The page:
Many have asked me over the years why I have little use for religion. It basically congeals into one primary point, and once that point is understood, all the rest makes perfect sense.
I'm not going to get into a treatise on the existence of a 'god' or even a great 'Cosmic StarGoat' for that matter, although the latter does go a long way in explaining my particular position.
That position is that religion is the creation of man, not the creation of any higher being. This being the case, religion is subject to all the whims, fallacies, faults, and maladies that afflict humanity as a whole. Humanity can't create miracles, and hence, neither can religion.
Let us presume for the moment that there is a greater entity out there... a creator if you will. Depending upon the religion you wish to subscribe to, the genesis of all that is differs greatly from religion to religion. They all can't be right. There is a simple reason for this... that being that even if there is/was some form of creator, it created the raw materials of the universe, but the organized worship (ie. religion) was not a construct included. That was a creation of mankind looking to pay homage to said creator.
We can use Christianity as an example, here. The issue of the actual functionality of the church isn't addressed until the book of Acts. Acts itself isn't really a blueprint for a religion, either, it's a collection of early 'ministries' conducted by the faithful. A ministry need not be a religion... in fact, really all a ministry is is a travelling oratory campaign, to 'spread the word.'
The further presumption that a creator and/or supreme deity is omnipotent would seem to further preclude the necessity for religion. Religion essentially serves one major end: worship of the given god. Is it beyond the means of the individual to be able to relate to that which is omnipotent on their own personal terms and revelations? Of course not. It is certainly possible for the individual to have their own relationship with the deity-figure of their choice without having to attend human-created ritualism. Any religion which tells the individual that they cannot have such a relationship (without doing so in church-context) is engaging in either a profound doubt of the ability of their deity or a profound doubt in the ability of the individual. Each case, as is evident, is tantamount to extreme philosophical elitism.
So why do so many rush to their churches on given holy days and so forth? Why the obligatory tithes and 'burnt offerings' if you will? One possible reason is that the organized religions of the world have perhaps gauged themselves accordingly on the herd mentality of the people. That the people, in an effort to want to belong, wish to roll themselves up in these human/arbitrary concepts and feel accepted. Is this acceptance from the deity or acceptance from the religion, however? Since, as has been discussed, the concept of religion is entirely a human fabrication it is relatively safe to say that this is a peer-to-peer acceptance between the devotee and the priesthood. It is not, however, a method of any greater connectivity to the chosen deity.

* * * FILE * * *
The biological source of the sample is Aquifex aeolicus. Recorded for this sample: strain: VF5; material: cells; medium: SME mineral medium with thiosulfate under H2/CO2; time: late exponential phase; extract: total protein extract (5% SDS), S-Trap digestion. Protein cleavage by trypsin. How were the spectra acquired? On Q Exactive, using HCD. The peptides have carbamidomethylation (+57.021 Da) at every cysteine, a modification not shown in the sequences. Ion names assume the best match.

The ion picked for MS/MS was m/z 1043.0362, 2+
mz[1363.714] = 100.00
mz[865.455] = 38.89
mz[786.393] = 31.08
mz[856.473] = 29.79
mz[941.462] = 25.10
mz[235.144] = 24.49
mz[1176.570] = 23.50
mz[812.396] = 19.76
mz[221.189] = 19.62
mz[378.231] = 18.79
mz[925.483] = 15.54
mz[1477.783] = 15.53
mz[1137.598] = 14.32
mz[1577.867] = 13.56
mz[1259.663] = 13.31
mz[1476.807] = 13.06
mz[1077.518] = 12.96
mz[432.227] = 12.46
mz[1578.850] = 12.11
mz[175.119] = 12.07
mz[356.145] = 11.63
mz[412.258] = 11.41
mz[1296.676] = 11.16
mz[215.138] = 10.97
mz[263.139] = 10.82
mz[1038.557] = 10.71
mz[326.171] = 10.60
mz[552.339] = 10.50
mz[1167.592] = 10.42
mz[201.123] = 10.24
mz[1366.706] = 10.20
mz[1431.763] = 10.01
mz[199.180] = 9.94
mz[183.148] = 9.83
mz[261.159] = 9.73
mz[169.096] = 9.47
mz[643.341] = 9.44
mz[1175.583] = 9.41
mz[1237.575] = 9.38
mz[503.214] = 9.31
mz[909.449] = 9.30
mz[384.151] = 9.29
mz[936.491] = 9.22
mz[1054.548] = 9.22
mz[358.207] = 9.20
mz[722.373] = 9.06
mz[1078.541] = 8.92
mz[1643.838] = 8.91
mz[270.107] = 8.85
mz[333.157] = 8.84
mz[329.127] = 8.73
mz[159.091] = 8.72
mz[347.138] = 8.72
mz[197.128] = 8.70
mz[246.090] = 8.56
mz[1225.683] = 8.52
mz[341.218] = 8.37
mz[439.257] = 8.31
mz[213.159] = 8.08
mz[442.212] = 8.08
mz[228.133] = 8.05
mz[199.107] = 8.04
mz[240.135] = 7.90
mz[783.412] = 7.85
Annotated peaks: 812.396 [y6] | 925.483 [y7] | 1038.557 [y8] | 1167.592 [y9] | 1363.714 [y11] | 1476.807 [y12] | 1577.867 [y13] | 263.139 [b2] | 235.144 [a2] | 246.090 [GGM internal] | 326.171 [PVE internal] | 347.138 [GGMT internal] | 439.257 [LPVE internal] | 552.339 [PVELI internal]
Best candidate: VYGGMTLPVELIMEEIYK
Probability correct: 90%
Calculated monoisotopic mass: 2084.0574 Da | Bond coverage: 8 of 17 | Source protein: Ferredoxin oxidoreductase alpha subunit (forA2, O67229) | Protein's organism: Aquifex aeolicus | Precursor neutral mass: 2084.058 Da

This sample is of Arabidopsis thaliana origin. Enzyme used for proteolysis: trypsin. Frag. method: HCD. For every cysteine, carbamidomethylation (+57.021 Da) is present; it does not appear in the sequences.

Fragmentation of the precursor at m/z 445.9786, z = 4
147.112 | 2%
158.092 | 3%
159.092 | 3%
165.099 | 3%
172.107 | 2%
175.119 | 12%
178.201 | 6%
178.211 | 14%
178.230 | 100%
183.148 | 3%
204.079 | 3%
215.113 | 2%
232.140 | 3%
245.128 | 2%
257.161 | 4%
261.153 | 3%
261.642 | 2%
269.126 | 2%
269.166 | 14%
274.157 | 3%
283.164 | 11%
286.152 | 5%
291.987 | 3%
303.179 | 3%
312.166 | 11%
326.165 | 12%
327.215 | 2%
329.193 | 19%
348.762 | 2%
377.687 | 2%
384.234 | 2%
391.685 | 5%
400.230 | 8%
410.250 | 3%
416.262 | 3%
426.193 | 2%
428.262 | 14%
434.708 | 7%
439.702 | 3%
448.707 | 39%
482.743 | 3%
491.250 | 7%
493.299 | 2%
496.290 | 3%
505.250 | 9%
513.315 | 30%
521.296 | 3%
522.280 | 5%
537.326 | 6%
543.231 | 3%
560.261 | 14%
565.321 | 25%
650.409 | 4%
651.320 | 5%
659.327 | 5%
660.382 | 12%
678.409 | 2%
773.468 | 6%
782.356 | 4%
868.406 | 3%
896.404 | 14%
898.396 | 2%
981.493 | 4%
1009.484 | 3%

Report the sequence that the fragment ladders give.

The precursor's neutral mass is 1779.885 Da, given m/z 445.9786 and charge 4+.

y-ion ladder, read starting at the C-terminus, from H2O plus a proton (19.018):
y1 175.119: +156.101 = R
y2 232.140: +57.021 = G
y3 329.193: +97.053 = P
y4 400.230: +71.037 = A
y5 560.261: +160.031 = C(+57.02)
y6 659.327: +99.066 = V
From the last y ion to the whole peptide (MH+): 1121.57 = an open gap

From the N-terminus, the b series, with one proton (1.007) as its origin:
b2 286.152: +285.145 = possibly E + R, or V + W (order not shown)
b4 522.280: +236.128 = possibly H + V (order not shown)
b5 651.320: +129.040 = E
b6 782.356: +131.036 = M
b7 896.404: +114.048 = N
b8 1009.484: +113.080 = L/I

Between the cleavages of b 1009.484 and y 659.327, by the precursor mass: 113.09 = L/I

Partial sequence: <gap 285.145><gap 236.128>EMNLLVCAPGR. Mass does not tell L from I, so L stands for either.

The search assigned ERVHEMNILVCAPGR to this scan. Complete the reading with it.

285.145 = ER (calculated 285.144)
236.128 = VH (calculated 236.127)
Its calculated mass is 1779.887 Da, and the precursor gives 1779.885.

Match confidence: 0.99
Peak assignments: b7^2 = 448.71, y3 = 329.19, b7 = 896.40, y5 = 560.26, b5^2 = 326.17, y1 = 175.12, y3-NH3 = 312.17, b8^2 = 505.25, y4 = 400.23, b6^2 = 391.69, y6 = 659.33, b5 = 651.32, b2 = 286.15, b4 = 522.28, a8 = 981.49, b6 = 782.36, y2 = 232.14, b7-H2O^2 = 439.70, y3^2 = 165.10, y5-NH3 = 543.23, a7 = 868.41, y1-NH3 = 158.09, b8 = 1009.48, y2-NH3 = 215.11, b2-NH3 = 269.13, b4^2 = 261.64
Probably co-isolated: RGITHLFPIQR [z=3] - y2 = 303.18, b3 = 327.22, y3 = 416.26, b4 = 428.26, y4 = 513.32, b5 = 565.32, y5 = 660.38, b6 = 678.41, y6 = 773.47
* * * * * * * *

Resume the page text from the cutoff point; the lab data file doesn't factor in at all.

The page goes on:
So, does religion have any intrinsic value in society? Certainly. Religions all have behavioral templates which can be applied to the devotees who wish to partake of them. Many (if not all) of these templates contain generally sound advice on codes of conduct and relationships with one's fellow man. The larger issue is, however, whether these templates go to any great length to improve the standing of the follower in the eyes of a god. To that end, while they may not explicitly be a hindrance, they certainly aren't overtly necessary. Religion may help to connect the like-thinking to each other, but anything else is subject to skepticism.
If you are seeking to make a covenant with a deity, the best covenant there can be is the one you make with yourself to that end. For there you are alone in the eyes of what you have opted for and in that solitude, you have no crutch and no one to blame when things go wrong except for yourself.